Why might tumors promote platelet production? Stone et al provided compelling evidence that tumors use elevated platelet numbers to deliver signals that promote tumor growth. In murine ovarian cancer models, IL-6 neutralization not only blocked thrombocytosis, but also slowed tumor growth, as did thrombocytopenia induced by an antibody against GP1bα. In these models, platelets could be found outside of the tumor vasculature, and in vitro, could produce factors that increased proliferation of cultured ovarian cancer cells. However, the specific molecular signals provided by platelets were not defined.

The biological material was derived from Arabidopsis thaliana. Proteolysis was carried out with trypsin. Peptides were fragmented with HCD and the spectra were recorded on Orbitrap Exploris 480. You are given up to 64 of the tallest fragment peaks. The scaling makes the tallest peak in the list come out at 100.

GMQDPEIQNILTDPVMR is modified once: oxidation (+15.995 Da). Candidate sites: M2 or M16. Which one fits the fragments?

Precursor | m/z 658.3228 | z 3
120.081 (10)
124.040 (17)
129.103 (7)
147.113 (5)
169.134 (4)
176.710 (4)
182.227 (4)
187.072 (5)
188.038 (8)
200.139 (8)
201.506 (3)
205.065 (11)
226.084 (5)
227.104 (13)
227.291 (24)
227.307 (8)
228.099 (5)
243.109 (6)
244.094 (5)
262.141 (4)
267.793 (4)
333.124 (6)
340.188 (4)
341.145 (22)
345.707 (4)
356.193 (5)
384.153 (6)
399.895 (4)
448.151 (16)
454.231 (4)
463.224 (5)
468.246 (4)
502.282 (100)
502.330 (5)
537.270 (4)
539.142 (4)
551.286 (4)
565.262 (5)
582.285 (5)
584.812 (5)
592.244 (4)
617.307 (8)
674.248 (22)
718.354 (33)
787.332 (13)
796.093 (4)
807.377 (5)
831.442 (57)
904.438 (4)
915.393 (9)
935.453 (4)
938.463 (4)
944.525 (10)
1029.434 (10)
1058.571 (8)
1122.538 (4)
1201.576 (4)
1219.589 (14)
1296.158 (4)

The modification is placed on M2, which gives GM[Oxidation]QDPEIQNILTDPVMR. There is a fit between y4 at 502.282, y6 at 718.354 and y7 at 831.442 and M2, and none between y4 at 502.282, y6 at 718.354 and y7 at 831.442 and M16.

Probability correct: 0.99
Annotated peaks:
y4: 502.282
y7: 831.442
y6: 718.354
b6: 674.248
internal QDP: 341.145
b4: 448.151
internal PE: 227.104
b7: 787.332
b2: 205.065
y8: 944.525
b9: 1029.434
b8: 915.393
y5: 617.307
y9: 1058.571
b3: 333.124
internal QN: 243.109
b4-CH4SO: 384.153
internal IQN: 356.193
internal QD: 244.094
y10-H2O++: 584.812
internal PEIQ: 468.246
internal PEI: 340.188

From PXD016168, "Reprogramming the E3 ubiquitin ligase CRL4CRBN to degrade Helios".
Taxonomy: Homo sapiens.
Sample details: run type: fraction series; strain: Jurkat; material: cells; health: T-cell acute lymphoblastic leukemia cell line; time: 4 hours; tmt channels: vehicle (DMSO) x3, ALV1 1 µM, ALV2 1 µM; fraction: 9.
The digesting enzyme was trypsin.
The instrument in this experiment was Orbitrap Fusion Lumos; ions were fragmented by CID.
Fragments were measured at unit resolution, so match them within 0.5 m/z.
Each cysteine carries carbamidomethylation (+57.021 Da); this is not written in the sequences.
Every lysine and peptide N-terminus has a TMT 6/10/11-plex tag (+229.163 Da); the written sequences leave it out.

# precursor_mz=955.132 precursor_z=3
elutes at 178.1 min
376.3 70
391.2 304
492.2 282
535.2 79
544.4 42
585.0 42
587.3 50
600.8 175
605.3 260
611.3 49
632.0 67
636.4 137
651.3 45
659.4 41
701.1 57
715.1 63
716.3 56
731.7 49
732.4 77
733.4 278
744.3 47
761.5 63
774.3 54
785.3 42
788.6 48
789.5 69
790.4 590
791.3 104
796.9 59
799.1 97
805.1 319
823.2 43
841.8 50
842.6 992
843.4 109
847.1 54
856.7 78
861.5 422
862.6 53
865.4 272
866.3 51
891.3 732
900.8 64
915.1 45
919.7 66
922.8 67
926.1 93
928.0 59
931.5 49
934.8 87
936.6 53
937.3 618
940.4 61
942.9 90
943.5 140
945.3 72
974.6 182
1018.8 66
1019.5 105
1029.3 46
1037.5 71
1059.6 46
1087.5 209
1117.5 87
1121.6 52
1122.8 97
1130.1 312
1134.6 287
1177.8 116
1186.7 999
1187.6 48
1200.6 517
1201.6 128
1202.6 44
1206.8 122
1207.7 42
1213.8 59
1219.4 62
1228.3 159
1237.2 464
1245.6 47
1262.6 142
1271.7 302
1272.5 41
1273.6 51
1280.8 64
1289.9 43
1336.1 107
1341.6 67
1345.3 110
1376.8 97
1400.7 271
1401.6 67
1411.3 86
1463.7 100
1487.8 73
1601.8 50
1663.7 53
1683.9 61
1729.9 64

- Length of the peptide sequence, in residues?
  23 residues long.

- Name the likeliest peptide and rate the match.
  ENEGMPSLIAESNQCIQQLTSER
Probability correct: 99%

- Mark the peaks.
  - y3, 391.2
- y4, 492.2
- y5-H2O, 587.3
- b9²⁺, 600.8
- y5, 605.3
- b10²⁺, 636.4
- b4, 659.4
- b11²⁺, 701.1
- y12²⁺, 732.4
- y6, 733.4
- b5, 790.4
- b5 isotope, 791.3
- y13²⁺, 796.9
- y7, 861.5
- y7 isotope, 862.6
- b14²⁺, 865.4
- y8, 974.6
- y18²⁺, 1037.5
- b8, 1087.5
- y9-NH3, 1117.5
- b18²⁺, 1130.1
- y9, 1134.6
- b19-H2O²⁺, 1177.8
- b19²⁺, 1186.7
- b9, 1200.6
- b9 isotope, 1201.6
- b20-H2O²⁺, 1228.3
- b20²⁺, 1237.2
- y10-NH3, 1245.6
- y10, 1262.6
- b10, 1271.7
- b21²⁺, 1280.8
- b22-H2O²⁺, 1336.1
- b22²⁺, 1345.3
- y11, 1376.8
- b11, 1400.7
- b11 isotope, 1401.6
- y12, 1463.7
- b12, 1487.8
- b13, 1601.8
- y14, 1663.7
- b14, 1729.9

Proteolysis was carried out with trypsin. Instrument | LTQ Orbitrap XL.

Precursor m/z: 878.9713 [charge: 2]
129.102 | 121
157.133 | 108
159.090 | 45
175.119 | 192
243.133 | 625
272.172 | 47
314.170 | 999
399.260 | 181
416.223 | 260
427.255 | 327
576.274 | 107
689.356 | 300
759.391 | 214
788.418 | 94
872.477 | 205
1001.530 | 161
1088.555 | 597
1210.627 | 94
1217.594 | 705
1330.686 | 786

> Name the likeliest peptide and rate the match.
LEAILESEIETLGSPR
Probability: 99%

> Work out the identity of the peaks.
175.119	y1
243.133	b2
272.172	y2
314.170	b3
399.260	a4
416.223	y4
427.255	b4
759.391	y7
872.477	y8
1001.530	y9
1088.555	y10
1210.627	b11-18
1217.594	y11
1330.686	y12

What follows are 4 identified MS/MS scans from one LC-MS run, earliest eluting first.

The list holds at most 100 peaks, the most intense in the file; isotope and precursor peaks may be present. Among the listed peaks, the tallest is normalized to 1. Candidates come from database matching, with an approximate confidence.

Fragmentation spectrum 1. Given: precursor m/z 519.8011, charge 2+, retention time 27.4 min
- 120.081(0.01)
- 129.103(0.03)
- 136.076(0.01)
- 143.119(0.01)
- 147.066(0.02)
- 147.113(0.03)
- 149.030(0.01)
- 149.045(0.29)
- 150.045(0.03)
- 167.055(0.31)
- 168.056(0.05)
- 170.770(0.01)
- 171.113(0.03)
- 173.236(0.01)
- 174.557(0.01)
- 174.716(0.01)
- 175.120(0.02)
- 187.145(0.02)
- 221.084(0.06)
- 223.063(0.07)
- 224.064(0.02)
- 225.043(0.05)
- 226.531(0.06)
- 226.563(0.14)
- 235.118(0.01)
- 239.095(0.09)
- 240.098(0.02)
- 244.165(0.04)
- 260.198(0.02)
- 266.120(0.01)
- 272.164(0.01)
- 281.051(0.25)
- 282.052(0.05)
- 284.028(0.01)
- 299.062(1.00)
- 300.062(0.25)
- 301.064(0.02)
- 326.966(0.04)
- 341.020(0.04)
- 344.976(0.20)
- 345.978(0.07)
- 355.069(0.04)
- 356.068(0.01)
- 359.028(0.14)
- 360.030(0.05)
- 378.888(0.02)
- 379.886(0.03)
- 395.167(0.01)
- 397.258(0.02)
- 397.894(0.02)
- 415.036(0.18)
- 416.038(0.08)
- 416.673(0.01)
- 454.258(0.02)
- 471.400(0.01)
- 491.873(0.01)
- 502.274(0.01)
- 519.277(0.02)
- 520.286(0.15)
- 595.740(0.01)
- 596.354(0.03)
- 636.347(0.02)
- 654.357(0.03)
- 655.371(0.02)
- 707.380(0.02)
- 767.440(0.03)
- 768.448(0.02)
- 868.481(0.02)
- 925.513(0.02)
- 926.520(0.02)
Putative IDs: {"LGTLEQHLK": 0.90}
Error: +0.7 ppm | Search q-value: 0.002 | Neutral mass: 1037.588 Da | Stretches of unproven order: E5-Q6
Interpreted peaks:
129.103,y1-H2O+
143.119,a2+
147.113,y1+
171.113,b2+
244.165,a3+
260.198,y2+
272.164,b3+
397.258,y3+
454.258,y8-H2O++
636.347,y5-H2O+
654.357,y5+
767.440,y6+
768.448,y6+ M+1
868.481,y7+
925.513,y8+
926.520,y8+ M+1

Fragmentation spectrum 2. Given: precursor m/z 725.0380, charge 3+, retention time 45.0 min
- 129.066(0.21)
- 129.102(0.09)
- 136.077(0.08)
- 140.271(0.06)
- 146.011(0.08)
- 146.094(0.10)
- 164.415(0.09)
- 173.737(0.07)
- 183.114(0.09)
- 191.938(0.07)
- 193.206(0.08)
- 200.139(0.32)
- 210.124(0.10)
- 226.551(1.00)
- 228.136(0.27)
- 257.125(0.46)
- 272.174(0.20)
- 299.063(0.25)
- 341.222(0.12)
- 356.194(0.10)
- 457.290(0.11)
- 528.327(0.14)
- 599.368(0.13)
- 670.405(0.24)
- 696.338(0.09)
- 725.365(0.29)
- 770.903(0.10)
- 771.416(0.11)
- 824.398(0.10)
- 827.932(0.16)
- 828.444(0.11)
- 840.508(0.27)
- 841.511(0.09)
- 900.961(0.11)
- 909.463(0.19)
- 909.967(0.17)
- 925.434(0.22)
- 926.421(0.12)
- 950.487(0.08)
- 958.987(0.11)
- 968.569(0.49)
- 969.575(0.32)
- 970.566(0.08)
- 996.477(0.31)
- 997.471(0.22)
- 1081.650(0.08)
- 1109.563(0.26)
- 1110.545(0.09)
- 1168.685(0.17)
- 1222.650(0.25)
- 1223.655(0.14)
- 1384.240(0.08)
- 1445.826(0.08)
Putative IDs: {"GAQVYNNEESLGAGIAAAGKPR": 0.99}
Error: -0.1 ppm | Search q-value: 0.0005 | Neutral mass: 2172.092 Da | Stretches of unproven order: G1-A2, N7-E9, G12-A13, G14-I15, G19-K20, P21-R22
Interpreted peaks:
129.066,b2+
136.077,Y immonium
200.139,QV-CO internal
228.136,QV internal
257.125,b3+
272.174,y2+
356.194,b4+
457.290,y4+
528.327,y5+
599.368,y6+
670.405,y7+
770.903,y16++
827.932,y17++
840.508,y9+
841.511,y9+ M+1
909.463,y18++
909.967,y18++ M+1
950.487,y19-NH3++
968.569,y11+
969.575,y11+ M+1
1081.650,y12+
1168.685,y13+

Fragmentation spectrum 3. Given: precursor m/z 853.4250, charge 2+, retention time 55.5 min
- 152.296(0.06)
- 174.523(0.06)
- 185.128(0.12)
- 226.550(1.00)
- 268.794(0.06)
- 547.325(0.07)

It is in this continuum that the present study by Cho and colleagues becomes important by defining a potential player. The investigators show that platelets enhance the proliferation rate of human and murine ovarian cancer cells by a mechanism that does not require direct cell contact but is abrogated by fixation of platelets with formaldehyde.1  Blocking of adhesive interactions mediated by GPIbα, GPαIIbβ3, or P-selectin did not diminish the proliferative effect of platelets. However, a blocking antibody against TGFβ1, a protein released from platelets, reduced tumor cell proliferation. Down-regulation of the cognate receptor TGFBR1 on tumor cells showed a similar effect. These findings are supported by the in vivo demonstration that weekly platelet transfusions into mice with orthotopic ovarian tumors enhanced the proliferation index in the tumors. In line with this, the authors observe that ovarian tumors from patients with thrombocytosis had an increased proliferative index compared with those with normal counts.